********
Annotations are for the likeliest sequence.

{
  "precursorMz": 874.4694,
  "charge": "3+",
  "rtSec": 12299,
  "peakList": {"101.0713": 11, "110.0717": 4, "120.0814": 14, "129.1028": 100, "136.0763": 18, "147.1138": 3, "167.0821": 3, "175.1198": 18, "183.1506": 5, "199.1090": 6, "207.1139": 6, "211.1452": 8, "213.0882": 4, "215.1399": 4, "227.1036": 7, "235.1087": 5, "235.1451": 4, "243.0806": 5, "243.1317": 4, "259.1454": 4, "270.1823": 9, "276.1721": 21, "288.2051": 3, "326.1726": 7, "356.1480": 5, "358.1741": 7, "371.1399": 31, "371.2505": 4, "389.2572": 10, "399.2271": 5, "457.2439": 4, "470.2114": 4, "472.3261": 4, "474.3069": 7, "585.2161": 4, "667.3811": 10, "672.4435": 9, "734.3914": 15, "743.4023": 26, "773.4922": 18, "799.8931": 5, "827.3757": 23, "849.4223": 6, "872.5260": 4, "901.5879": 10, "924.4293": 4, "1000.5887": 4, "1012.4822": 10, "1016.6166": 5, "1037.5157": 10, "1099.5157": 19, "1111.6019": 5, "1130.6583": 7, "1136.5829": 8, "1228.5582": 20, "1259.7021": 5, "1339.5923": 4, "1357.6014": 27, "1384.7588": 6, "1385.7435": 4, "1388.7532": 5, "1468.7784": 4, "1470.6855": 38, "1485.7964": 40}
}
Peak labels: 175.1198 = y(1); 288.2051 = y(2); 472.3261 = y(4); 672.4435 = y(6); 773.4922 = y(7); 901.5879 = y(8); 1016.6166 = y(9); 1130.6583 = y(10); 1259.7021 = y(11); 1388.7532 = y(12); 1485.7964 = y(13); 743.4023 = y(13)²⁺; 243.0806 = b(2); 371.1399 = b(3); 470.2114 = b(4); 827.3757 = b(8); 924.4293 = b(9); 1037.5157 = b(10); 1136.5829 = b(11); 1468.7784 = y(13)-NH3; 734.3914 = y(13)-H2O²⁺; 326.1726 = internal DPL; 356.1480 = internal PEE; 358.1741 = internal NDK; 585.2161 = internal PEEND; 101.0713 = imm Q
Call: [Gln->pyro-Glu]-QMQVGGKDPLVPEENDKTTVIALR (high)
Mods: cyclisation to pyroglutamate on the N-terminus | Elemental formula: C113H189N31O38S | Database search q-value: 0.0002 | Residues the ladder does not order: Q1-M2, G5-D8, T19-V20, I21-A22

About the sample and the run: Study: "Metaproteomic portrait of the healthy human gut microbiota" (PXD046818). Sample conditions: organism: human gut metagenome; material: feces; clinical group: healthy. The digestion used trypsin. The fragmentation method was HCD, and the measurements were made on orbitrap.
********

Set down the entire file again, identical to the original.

Annotations are for the likeliest sequence.

{
  "precursorMz": 874.4694,
  "charge": "3+",
  "rtSec": 12299,
  "peakList": {"101.0713": 11, "110.0717": 4, "120.0814": 14, "129.1028": 100, "136.0763": 18, "147.1138": 3, "167.0821": 3, "175.1198": 18, "183.1506": 5, "199.1090": 6, "207.1139": 6, "211.1452": 8, "213.0882": 4, "215.1399": 4, "227.1036": 7, "235.1087": 5, "235.1451": 4, "243.0806": 5, "243.1317": 4, "259.1454": 4, "270.1823": 9, "276.1721": 21, "288.2051": 3, "326.1726": 7, "356.1480": 5, "358.1741": 7, "371.1399": 31, "371.2505": 4, "389.2572": 10, "399.2271": 5, "457.2439": 4, "470.2114": 4, "472.3261": 4, "474.3069": 7, "585.2161": 4, "667.3811": 10, "672.4435": 9, "734.3914": 15, "743.4023": 26, "773.4922": 18, "799.8931": 5, "827.3757": 23, "849.4223": 6, "872.5260": 4, "901.5879": 10, "924.4293": 4, "1000.5887": 4, "1012.4822": 10, "1016.6166": 5, "1037.5157": 10, "1099.5157": 19, "1111.6019": 5, "1130.6583": 7, "1136.5829": 8, "1228.5582": 20, "1259.7021": 5, "1339.5923": 4, "1357.6014": 27, "1384.7588": 6, "1385.7435": 4, "1388.7532": 5, "1468.7784": 4, "1470.6855": 38, "1485.7964": 40}
}
Peak labels: 175.1198 = y(1); 288.2051 = y(2); 472.3261 = y(4); 672.4435 = y(6); 773.4922 = y(7); 901.5879 = y(8); 1016.6166 = y(9); 1130.6583 = y(10); 1259.7021 = y(11); 1388.7532 = y(12); 1485.7964 = y(13); 743.4023 = y(13)²⁺; 243.0806 = b(2); 371.1399 = b(3); 470.2114 = b(4); 827.3757 = b(8); 924.4293 = b(9); 1037.5157 = b(10); 1136.5829 = b(11); 1468.7784 = y(13)-NH3; 734.3914 = y(13)-H2O²⁺; 326.1726 = internal DPL; 356.1480 = internal PEE; 358.1741 = internal NDK; 585.2161 = internal PEEND; 101.0713 = imm Q
Call: [Gln->pyro-Glu]-QMQVGGKDPLVPEENDKTTVIALR (high)
Mods: cyclisation to pyroglutamate on the N-terminus | Elemental formula: C113H189N31O38S | Database search q-value: 0.0002 | Residues the ladder does not order: Q1-M2, G5-D8, T19-V20, I21-A22

About the sample and the run: Study: "Metaproteomic portrait of the healthy human gut microbiota" (PXD046818). Sample conditions: organism: human gut metagenome; material: feces; clinical group: healthy. The digestion used trypsin. The fragmentation method was HCD, and the measurements were made on orbitrap.